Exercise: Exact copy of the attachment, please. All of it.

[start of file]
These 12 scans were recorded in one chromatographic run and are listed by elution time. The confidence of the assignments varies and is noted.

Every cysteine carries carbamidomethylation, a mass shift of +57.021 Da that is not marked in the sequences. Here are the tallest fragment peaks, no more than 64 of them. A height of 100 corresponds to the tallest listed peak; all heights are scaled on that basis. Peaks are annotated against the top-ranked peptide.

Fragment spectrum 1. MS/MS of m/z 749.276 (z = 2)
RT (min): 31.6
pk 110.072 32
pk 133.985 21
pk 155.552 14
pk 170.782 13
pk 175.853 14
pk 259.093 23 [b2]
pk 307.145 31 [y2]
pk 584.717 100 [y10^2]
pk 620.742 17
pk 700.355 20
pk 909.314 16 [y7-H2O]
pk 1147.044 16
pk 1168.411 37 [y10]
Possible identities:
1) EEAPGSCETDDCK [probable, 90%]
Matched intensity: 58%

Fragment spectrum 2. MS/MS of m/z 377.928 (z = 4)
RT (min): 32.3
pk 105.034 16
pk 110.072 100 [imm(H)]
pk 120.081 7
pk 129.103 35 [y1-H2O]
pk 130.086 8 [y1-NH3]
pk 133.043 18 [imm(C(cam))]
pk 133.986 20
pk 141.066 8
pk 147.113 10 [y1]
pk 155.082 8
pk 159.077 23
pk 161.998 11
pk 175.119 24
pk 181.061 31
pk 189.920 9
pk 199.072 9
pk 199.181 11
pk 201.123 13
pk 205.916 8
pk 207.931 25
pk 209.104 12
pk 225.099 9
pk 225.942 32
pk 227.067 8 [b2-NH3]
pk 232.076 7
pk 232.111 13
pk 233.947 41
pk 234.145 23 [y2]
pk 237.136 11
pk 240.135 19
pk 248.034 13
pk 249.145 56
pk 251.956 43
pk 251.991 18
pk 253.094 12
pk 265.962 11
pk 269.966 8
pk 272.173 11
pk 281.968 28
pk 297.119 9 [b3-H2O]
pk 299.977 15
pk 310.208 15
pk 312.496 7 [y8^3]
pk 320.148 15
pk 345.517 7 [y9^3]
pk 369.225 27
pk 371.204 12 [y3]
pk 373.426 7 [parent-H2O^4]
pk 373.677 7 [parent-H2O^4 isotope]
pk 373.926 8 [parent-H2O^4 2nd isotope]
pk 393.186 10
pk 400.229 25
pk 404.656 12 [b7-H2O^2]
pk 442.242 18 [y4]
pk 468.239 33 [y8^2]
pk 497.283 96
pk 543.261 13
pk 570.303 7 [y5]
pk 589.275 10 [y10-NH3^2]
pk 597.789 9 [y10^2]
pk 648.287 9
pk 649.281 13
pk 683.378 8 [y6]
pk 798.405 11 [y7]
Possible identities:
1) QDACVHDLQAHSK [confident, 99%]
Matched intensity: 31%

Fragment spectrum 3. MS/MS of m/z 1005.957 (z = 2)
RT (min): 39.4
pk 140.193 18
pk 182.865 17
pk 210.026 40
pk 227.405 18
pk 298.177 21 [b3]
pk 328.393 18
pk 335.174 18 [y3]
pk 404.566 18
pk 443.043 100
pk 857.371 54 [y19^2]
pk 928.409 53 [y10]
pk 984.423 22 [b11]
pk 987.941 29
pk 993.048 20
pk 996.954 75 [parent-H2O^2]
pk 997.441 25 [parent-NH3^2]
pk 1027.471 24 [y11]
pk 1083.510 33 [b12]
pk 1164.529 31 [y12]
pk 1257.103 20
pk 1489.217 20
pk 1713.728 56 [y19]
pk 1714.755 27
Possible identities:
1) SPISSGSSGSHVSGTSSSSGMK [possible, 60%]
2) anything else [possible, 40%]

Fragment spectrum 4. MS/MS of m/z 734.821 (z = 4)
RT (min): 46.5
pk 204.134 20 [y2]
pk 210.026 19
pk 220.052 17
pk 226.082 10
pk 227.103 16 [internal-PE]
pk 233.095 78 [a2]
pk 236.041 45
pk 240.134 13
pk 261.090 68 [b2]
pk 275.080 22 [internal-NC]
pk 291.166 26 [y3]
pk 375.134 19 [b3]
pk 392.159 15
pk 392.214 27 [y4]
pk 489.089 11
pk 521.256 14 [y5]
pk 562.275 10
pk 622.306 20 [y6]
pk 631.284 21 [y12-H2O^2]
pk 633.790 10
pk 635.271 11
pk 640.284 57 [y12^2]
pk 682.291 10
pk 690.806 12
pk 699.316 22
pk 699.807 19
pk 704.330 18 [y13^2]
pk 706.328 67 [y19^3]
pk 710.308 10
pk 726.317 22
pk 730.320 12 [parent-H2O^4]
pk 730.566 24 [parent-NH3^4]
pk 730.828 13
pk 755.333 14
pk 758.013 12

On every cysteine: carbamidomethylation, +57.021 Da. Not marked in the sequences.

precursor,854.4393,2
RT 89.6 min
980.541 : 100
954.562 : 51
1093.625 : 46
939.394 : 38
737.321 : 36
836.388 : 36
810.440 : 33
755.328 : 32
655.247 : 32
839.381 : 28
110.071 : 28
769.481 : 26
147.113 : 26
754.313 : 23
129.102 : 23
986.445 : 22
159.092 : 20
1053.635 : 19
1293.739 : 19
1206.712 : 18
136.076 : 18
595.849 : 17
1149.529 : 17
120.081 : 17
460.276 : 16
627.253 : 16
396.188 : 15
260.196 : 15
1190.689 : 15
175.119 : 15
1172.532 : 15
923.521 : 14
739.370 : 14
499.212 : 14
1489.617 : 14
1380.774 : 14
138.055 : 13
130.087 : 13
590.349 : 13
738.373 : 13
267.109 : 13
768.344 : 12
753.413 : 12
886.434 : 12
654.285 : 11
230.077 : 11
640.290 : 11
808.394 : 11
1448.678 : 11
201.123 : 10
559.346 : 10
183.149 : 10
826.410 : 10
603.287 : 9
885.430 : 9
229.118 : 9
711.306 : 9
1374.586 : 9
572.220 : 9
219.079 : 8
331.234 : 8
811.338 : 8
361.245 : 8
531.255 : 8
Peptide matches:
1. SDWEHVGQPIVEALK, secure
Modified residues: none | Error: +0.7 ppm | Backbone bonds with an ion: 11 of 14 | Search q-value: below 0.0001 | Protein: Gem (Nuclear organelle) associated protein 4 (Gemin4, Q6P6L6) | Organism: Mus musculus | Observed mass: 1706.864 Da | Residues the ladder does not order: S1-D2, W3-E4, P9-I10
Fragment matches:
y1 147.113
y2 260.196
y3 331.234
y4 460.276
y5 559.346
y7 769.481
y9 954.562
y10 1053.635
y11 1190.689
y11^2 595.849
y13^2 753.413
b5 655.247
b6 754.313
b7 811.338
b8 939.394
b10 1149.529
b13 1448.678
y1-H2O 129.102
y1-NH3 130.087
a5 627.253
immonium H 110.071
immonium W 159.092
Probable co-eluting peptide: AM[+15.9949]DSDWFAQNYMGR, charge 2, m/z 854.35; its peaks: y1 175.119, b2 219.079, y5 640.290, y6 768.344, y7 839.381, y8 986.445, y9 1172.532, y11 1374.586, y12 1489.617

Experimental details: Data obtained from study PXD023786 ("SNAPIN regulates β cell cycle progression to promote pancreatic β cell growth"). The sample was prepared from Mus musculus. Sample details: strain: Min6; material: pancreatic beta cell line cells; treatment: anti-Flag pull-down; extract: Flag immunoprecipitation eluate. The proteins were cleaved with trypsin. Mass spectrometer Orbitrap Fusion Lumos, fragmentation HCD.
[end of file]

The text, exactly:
These 12 scans were recorded in one chromatographic run and are listed by elution time. The confidence of the assignments varies and is noted.

Every cysteine carries carbamidomethylation, a mass shift of +57.021 Da that is not marked in the sequences. Here are the tallest fragment peaks, no more than 64 of them. A height of 100 corresponds to the tallest listed peak; all heights are scaled on that basis. Peaks are annotated against the top-ranked peptide.

Fragment spectrum 1. MS/MS of m/z 749.276 (z = 2)
RT (min): 31.6
pk 110.072 32
pk 133.985 21
pk 155.552 14
pk 170.782 13
pk 175.853 14
pk 259.093 23 [b2]
pk 307.145 31 [y2]
pk 584.717 100 [y10^2]
pk 620.742 17
pk 700.355 20
pk 909.314 16 [y7-H2O]
pk 1147.044 16
pk 1168.411 37 [y10]
Possible identities:
1) EEAPGSCETDDCK [probable, 90%]
Matched intensity: 58%

Fragment spectrum 2. MS/MS of m/z 377.928 (z = 4)
RT (min): 32.3
pk 105.034 16
pk 110.072 100 [imm(H)]
pk 120.081 7
pk 129.103 35 [y1-H2O]
pk 130.086 8 [y1-NH3]
pk 133.043 18 [imm(C(cam))]
pk 133.986 20
pk 141.066 8
pk 147.113 10 [y1]
pk 155.082 8
pk 159.077 23
pk 161.998 11
pk 175.119 24
pk 181.061 31
pk 189.920 9
pk 199.072 9
pk 199.181 11
pk 201.123 13
pk 205.916 8
pk 207.931 25
pk 209.104 12
pk 225.099 9
pk 225.942 32
pk 227.067 8 [b2-NH3]
pk 232.076 7
pk 232.111 13
pk 233.947 41
pk 234.145 23 [y2]
pk 237.136 11
pk 240.135 19
pk 248.034 13
pk 249.145 56
pk 251.956 43
pk 251.991 18
pk 253.094 12
pk 265.962 11
pk 269.966 8
pk 272.173 11
pk 281.968 28
pk 297.119 9 [b3-H2O]
pk 299.977 15
pk 310.208 15
pk 312.496 7 [y8^3]
pk 320.148 15
pk 345.517 7 [y9^3]
pk 369.225 27
pk 371.204 12 [y3]
pk 373.426 7 [parent-H2O^4]
pk 373.677 7 [parent-H2O^4 isotope]
pk 373.926 8 [parent-H2O^4 2nd isotope]
pk 393.186 10
pk 400.229 25
pk 404.656 12 [b7-H2O^2]
pk 442.242 18 [y4]
pk 468.239 33 [y8^2]
pk 497.283 96
pk 543.261 13
pk 570.303 7 [y5]
pk 589.275 10 [y10-NH3^2]
pk 597.789 9 [y10^2]
pk 648.287 9
pk 649.281 13
pk 683.378 8 [y6]
pk 798.405 11 [y7]
Possible identities:
1) QDACVHDLQAHSK [confident, 99%]
Matched intensity: 31%

Fragment spectrum 3. MS/MS of m/z 1005.957 (z = 2)
RT (min): 39.4
pk 140.193 18
pk 182.865 17
pk 210.026 40
pk 227.405 18
pk 298.177 21 [b3]
pk 328.393 18
pk 335.174 18 [y3]
pk 404.566 18
pk 443.043 100
pk 857.371 54 [y19^2]
pk 928.409 53 [y10]
pk 984.423 22 [b11]
pk 987.941 29
pk 993.048 20
pk 996.954 75 [parent-H2O^2]
pk 997.441 25 [parent-NH3^2]
pk 1027.471 24 [y11]
pk 1083.510 33 [b12]
pk 1164.529 31 [y12]
pk 1257.103 20
pk 1489.217 20
pk 1713.728 56 [y19]
pk 1714.755 27
Possible identities:
1) SPISSGSSGSHVSGTSSSSGMK [possible, 60%]
2) anything else [possible, 40%]

Fragment spectrum 4. MS/MS of m/z 734.821 (z = 4)
RT (min): 46.5
pk 204.134 20 [y2]
pk 210.026 19
pk 220.052 17
pk 226.082 10
pk 227.103 16 [internal-PE]
pk 233.095 78 [a2]
pk 236.041 45
pk 240.134 13
pk 261.090 68 [b2]
pk 275.080 22 [internal-NC]
pk 291.166 26 [y3]
pk 375.134 19 [b3]
pk 392.159 15
pk 392.214 27 [y4]
pk 489.089 11
pk 521.256 14 [y5]
pk 562.275 10
pk 622.306 20 [y6]
pk 631.284 21 [y12-H2O^2]
pk 633.790 10
pk 635.271 11
pk 640.284 57 [y12^2]
pk 682.291 10
pk 690.806 12
pk 699.316 22
pk 699.807 19
pk 704.330 18 [y13^2]
pk 706.328 67 [y19^3]
pk 710.308 10
pk 726.317 22
pk 730.320 12 [parent-H2O^4]
pk 730.566 24 [parent-NH3^4]
pk 730.828 13
pk 755.333 14
pk 758.013 12

On every cysteine: carbamidomethylation, +57.021 Da. Not marked in the sequences.

precursor,854.4393,2
RT 89.6 min
980.541 : 100
954.562 : 51
1093.625 : 46
939.394 : 38
737.321 : 36
836.388 : 36
810.440 : 33
755.328 : 32
655.247 : 32
839.381 : 28
110.071 : 28
769.481 : 26
147.113 : 26
754.313 : 23
129.102 : 23
986.445 : 22
159.092 : 20
1053.635 : 19
1293.739 : 19
1206.712 : 18
136.076 : 18
595.849 : 17
1149.529 : 17
120.081 : 17
460.276 : 16
627.253 : 16
396.188 : 15
260.196 : 15
1190.689 : 15
175.119 : 15
1172.532 : 15
923.521 : 14
739.370 : 14
499.212 : 14
1489.617 : 14
1380.774 : 14
138.055 : 13
130.087 : 13
590.349 : 13
738.373 : 13
267.109 : 13
768.344 : 12
753.413 : 12
886.434 : 12
654.285 : 11
230.077 : 11
640.290 : 11
808.394 : 11
1448.678 : 11
201.123 : 10
559.346 : 10
183.149 : 10
826.410 : 10
603.287 : 9
885.430 : 9
229.118 : 9
711.306 : 9
1374.586 : 9
572.220 : 9
219.079 : 8
331.234 : 8
811.338 : 8
361.245 : 8
531.255 : 8
Peptide matches:
1. SDWEHVGQPIVEALK, secure
Modified residues: none | Error: +0.7 ppm | Backbone bonds with an ion: 11 of 14 | Search q-value: below 0.0001 | Protein: Gem (Nuclear organelle) associated protein 4 (Gemin4, Q6P6L6) | Organism: Mus musculus | Observed mass: 1706.864 Da | Residues the ladder does not order: S1-D2, W3-E4, P9-I10
Fragment matches:
y1 147.113
y2 260.196
y3 331.234
y4 460.276
y5 559.346
y7 769.481
y9 954.562
y10 1053.635
y11 1190.689
y11^2 595.849
y13^2 753.413
b5 655.247
b6 754.313
b7 811.338
b8 939.394
b10 1149.529
b13 1448.678
y1-H2O 129.102
y1-NH3 130.087
a5 627.253
immonium H 110.071
immonium W 159.092
Probable co-eluting peptide: AM[+15.9949]DSDWFAQNYMGR, charge 2, m/z 854.35; its peaks: y1 175.119, b2 219.079, y5 640.290, y6 768.344, y7 839.381, y8 986.445, y9 1172.532, y11 1374.586, y12 1489.617

Experimental details: Data obtained from study PXD023786 ("SNAPIN regulates β cell cycle progression to promote pancreatic β cell growth"). The sample was prepared from Mus musculus. Sample details: strain: Min6; material: pancreatic beta cell line cells; treatment: anti-Flag pull-down; extract: Flag immunoprecipitation eluate. The proteins were cleaved with trypsin. Mass spectrometer Orbitrap Fusion Lumos, fragmentation HCD.